The Catuvellauni existed as a tribe at the time of Julius Caesar, but in the following years became an extremely powerful group. Their first known king was Tasciovanus, who is known from the coins he minted with his name on them. He founded a royal and ritual centre at Verulamium, modern St Albans in about AD10. There were several other large settlements or clusters of villages in their territory, such as at Baldock and Welwyn.
Before this time, the Catuvellauni, Trinovantes and Cantiaci were very different from other British tribes. They had been using coins for at least a century, adopted the same way of burying the dead as was practised in northern France, and eat and dressed in ways more common in France than other parts of Briton. Tasciovanus successors created a large kingdom through conquest and alliance that included the Trinovantes and Cantiaci.
The most successful king was Cunobelinus (Cymbeline), but after his death in the late 30's AD, his kingdom was beset by rivalries between his successors. This was the excuse used by the Roman Emperor Claudius to conquer southern Britain in 43 AD. The Catuvellauni were one of the most pro-Roman of British peoples who very quickly and peacefully adopted Roman lifestyles and Roman rule.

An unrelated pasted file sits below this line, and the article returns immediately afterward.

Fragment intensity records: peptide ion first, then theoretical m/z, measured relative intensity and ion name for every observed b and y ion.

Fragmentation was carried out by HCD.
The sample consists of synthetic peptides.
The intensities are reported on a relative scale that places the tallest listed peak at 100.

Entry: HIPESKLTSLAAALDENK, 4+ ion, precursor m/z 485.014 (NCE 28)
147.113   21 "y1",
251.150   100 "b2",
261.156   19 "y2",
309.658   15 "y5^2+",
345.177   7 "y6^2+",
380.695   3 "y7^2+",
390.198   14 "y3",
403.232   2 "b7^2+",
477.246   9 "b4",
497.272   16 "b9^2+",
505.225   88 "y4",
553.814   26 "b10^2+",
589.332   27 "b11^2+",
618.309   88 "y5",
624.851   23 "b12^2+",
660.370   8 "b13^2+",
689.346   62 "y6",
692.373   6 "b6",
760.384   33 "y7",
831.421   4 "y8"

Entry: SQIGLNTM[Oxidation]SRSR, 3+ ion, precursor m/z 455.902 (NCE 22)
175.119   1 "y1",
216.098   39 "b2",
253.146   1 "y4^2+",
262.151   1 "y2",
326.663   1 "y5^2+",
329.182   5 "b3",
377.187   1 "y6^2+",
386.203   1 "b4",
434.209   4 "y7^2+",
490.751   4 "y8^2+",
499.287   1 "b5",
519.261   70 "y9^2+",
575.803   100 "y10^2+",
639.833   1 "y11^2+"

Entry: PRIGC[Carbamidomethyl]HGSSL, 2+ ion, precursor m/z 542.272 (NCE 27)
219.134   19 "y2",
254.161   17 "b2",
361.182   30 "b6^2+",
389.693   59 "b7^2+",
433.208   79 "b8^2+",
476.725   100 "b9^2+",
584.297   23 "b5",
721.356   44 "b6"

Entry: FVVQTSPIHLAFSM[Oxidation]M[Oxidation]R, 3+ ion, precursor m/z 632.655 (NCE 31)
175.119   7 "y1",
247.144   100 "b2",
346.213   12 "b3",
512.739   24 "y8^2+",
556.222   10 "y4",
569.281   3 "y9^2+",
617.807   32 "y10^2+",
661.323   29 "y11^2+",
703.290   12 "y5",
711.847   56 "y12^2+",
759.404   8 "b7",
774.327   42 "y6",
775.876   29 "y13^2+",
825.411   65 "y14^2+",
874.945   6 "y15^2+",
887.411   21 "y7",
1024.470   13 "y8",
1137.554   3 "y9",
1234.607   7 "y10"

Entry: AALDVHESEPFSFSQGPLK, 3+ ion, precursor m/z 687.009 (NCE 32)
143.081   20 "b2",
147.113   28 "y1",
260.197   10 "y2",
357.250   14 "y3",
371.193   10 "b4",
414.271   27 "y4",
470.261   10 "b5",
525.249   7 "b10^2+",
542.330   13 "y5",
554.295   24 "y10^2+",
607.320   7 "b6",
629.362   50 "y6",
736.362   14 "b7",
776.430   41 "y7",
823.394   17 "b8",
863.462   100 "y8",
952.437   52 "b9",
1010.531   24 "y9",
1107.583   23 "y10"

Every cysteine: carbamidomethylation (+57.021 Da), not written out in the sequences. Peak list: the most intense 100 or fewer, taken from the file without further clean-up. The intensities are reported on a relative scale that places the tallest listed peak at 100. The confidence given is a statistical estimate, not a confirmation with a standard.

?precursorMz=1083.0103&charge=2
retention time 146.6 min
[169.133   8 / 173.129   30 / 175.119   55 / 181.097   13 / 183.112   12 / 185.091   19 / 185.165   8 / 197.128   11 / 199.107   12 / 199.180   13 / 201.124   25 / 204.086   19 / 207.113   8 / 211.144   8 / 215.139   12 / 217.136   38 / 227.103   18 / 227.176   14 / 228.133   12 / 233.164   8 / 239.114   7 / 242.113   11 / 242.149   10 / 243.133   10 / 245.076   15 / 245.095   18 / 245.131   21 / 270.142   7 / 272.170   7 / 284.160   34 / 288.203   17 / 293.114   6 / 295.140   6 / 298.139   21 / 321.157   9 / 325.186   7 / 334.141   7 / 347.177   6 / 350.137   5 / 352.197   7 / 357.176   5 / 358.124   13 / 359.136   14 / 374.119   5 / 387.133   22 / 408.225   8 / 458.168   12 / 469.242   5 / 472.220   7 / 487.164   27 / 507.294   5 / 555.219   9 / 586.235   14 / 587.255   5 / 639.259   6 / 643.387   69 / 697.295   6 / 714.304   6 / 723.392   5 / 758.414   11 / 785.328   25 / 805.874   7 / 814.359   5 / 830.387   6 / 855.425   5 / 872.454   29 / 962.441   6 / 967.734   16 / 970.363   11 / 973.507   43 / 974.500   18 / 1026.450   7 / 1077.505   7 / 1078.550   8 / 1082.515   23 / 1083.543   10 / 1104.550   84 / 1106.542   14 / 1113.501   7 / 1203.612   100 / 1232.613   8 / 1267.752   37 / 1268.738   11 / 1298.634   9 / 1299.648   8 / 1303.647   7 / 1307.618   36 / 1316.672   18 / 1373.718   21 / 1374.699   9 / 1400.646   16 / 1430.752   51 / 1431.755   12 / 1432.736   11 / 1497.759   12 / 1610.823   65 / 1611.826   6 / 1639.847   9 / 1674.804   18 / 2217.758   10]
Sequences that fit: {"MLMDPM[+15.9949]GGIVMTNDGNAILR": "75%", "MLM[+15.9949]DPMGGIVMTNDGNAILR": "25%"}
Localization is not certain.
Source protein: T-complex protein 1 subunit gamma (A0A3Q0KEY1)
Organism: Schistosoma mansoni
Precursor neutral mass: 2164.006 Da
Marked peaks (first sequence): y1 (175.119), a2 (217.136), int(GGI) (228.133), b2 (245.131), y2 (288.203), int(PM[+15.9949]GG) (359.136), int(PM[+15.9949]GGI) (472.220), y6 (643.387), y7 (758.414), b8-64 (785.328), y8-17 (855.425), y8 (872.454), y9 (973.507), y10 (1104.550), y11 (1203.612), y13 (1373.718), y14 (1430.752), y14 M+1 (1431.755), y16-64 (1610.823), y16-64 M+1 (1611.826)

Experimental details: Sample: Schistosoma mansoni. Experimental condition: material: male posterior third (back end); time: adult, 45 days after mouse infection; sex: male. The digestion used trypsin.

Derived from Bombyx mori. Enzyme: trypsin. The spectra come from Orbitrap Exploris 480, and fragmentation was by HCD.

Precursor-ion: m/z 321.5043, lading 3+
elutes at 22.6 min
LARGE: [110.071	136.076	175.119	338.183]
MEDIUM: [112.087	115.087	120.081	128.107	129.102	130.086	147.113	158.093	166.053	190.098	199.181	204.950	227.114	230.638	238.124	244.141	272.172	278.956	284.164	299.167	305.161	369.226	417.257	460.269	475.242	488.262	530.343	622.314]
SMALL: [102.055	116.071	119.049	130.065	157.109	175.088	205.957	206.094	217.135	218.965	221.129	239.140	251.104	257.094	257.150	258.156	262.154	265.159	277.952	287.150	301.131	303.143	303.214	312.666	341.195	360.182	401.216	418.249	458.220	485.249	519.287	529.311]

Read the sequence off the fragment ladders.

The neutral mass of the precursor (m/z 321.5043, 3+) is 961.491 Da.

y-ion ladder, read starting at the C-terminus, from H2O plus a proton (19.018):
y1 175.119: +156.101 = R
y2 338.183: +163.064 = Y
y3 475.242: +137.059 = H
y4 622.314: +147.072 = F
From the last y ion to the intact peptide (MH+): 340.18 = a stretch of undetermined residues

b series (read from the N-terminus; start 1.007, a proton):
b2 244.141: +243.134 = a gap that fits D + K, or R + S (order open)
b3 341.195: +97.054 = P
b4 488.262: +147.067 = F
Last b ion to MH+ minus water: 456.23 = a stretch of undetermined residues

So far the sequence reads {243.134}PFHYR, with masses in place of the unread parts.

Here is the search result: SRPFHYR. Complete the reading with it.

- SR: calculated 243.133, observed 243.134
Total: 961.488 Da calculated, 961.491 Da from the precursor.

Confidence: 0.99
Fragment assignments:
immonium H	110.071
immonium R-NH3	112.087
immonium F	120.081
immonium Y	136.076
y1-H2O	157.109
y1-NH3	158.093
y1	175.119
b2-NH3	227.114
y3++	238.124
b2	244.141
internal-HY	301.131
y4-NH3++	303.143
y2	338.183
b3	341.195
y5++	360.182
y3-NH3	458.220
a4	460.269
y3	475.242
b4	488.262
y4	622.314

A very rich grave of a pro-Roman Catuvellaunian ruler who lived at the time of the Roman Conquest has been excavated at Folly Lane, St Albans. They became one of the first civitas in the new province, Verulamium becoming one of the first and most successful cities in Roman Britain.
Several Roman authors including Pliny, Ptolemy and Tacitus mention this tribe and later civitas (administrative unit in a Roman province). Their territory was south east Wales - the Brecon Beacons and south Welsh valleys. A people of the mountains and valleys, we know relatively little about how they lived.
Like the other tribes of the Welsh Mountains, they were difficult for the Romans to conquer and control. For a time in the period around AD 45-57, they led the British opposition to the Roman advance westwards.